Background: The link between oral diseases and mortality remains under-explored. We aimed to evaluate the associations between tooth count, untreated caries and risk of all-cause and cause-specific mortality. Methods: Data on 24 029 adults from the National Health and Nutrition Examination Survey 1988-94/1999-2010, with mortality linkage to the National Death Index to 31 December 2015, were analysed. Baseline total number of permanent teeth and any untreated caries were assessed by trained dental professionals. Results: During up to 27 years of follow-up, 5270 deaths occurred. Fewer permanent teeth were associated with higher all-cause mortality, including heart disease and cancer mortality (all P <0.05 for trend) but not cerebrovascular disease mortality. For every 10 teeth missing, the multivariable-adjusted hazard ratios (HRs) were 1.13 (95% CI: 1.08 to 1.18) for all-cause, 1.16 (95% CI: 1.05, 1.29) for heart disease and 1.19 (95% CI: 1.09, 1.29) for cancer mortality. Untreated caries was associated with increased all-cause (HR: 1.26, 95% CI: 1.15, 1.39) and heart disease mortality (HR: 1.48, 95% CI: 1.17, 1.88) but not cerebrovascular disease/cancer mortality, after adjusting for tooth count, periodontitis and sociodemographic/lifestyle factors. Compared with those without untreated caries and with 25-28 teeth, individuals with untreated caries and 1-16 teeth had a 53% increased risk of all-cause mortality (HR: 1.53, 95% CI: 1.27, 1.85) and 96 % increased risk of heart disease mortality (HR: 1.96, 95% CI: 1.28, 3.01). Conclusions: In nationally representative cohorts, fewer permanent teeth and untreated caries were associated with all-cause and heart disease mortality. Fewer teeth were also associated with higher cancer mortality.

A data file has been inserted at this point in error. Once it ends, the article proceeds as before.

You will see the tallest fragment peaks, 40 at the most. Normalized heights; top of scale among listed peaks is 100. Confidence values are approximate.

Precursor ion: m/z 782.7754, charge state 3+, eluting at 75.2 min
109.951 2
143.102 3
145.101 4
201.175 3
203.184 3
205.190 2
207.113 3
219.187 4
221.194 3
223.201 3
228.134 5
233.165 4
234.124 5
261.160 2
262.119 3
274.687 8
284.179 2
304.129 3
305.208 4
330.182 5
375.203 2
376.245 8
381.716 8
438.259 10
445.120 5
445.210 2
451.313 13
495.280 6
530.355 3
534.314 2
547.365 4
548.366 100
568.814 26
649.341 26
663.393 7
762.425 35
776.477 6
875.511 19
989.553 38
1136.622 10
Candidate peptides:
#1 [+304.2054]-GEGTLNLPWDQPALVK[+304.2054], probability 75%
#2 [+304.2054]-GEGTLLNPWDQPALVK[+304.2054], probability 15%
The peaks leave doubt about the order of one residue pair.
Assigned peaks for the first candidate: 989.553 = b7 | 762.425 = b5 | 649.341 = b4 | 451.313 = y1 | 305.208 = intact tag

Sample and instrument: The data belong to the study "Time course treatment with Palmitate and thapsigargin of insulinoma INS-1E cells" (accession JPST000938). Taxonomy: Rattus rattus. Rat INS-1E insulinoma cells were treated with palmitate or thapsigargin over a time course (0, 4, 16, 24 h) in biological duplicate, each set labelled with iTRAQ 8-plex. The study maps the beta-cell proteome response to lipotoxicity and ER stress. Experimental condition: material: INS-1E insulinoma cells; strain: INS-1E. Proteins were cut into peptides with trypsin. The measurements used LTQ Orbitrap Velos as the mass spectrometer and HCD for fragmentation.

- Oral health